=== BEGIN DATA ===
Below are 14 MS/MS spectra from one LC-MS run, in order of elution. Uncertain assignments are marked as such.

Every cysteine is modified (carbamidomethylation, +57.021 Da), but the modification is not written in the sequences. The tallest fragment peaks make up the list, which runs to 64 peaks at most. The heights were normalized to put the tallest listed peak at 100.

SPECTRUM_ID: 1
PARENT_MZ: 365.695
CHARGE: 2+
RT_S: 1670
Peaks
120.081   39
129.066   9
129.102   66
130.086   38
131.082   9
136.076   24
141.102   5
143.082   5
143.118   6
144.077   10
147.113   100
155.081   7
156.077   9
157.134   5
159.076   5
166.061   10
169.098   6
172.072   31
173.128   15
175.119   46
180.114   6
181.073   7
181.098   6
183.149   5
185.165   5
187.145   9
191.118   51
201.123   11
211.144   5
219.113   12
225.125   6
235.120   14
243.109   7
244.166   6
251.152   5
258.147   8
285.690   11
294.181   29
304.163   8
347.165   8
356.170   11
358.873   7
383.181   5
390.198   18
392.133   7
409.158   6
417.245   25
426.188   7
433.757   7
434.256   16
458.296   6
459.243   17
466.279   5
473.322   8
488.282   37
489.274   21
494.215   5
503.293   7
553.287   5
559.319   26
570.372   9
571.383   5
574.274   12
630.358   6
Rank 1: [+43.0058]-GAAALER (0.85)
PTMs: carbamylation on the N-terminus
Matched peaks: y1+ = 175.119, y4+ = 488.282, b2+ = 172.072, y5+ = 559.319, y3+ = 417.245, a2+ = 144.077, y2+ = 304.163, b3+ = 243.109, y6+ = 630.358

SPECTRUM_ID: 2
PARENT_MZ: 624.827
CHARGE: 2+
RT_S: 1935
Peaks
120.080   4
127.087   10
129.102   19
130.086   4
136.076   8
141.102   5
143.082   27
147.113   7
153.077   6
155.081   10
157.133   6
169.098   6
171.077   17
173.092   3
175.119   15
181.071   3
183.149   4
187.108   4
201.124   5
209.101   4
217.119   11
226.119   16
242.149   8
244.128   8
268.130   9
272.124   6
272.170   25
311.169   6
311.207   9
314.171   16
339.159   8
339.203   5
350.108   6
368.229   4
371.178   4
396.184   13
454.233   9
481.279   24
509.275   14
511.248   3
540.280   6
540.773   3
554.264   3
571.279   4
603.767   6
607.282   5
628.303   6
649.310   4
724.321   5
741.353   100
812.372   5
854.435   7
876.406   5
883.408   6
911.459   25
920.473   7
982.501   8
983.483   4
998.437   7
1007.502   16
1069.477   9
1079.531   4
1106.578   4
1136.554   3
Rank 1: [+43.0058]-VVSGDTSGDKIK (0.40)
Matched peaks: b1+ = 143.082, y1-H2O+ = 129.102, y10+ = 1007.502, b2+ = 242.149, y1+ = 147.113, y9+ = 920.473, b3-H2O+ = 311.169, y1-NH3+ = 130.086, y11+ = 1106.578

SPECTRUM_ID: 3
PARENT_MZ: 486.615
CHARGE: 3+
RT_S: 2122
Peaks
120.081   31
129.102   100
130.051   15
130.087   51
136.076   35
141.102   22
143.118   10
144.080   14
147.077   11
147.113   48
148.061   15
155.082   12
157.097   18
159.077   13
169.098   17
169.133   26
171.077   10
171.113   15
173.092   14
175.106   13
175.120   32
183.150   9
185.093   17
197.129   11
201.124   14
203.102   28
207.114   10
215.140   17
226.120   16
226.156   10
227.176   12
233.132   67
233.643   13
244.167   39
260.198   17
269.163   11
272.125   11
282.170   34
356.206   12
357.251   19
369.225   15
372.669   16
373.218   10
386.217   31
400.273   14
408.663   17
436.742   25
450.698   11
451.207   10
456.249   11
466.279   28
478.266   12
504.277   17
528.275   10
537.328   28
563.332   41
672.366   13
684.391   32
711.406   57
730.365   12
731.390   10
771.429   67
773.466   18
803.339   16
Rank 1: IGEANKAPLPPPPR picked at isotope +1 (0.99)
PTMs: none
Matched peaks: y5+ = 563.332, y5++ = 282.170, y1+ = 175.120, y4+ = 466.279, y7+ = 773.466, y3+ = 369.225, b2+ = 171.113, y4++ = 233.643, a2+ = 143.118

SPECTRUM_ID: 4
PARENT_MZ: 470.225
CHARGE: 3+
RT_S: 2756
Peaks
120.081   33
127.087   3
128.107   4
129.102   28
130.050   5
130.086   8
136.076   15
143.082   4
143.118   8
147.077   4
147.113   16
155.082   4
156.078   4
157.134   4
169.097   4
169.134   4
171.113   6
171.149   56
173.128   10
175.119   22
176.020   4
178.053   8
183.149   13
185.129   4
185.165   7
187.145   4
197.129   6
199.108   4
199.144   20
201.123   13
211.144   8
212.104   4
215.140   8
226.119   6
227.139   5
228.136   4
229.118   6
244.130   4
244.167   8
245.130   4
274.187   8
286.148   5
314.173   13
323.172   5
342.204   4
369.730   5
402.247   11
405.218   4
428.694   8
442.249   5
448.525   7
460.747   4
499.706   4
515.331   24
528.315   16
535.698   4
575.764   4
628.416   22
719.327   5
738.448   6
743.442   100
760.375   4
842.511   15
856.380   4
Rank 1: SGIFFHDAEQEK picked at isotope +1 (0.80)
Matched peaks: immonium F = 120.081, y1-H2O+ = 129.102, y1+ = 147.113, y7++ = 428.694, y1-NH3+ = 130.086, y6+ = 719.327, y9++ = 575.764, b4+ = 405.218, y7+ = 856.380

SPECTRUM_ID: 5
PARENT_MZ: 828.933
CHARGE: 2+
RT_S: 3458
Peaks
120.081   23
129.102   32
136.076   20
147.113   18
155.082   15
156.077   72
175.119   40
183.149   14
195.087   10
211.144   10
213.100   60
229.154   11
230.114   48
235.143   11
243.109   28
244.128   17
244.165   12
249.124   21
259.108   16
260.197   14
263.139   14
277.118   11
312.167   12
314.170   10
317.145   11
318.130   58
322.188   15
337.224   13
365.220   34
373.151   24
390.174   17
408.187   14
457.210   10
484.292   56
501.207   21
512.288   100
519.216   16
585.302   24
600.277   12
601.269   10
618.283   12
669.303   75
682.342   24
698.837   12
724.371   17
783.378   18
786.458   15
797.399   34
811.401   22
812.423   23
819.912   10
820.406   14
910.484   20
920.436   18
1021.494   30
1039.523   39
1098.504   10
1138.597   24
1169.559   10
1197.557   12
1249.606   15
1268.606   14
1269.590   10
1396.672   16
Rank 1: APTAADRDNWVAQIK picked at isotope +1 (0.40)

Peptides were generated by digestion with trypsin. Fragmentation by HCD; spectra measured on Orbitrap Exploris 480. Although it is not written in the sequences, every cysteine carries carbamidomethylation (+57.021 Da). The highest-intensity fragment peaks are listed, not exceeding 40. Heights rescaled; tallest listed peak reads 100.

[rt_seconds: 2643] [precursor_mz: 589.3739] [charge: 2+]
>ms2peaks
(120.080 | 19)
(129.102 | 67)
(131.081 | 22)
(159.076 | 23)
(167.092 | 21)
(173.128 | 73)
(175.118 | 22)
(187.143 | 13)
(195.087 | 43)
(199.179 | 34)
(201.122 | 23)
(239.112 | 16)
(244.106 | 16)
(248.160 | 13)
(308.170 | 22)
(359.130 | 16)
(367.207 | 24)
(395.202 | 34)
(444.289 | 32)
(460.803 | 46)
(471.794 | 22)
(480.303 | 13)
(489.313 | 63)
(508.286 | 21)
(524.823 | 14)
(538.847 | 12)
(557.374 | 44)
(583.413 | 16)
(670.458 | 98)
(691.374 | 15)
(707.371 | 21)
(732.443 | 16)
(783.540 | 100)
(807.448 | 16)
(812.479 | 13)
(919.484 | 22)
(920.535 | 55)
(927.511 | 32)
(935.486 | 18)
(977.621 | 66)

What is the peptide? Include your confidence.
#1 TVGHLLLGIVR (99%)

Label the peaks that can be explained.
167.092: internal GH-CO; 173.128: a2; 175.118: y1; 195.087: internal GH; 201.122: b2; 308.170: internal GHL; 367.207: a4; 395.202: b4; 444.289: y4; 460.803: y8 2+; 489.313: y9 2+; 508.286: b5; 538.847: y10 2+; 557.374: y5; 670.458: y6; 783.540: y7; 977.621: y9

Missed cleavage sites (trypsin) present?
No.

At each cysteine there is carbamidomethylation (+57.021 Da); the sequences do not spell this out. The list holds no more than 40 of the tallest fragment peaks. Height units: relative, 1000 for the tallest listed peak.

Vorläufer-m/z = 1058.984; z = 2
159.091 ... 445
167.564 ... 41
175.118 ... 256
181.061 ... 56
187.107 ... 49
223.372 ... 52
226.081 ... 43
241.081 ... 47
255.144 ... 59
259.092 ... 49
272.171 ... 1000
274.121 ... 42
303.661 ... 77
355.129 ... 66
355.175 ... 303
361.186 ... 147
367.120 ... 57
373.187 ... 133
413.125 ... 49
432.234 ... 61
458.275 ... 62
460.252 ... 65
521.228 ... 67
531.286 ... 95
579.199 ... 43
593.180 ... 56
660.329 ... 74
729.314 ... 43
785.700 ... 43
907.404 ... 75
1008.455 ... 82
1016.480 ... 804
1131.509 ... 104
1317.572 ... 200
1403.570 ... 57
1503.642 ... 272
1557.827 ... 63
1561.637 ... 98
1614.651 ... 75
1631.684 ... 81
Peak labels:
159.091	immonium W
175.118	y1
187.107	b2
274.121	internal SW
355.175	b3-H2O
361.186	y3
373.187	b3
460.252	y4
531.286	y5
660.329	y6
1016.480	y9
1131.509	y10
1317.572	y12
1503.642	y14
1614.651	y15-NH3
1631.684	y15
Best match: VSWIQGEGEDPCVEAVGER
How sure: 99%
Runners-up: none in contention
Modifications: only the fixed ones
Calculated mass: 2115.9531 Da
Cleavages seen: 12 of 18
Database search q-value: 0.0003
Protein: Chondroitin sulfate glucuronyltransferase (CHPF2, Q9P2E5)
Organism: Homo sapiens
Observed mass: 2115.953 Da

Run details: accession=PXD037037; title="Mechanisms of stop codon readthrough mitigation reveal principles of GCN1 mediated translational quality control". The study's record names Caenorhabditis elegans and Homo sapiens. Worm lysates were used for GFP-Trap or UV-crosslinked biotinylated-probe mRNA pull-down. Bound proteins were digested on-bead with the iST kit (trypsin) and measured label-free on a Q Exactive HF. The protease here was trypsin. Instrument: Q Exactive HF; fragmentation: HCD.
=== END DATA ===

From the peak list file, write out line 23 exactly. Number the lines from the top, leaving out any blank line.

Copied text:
166.061   10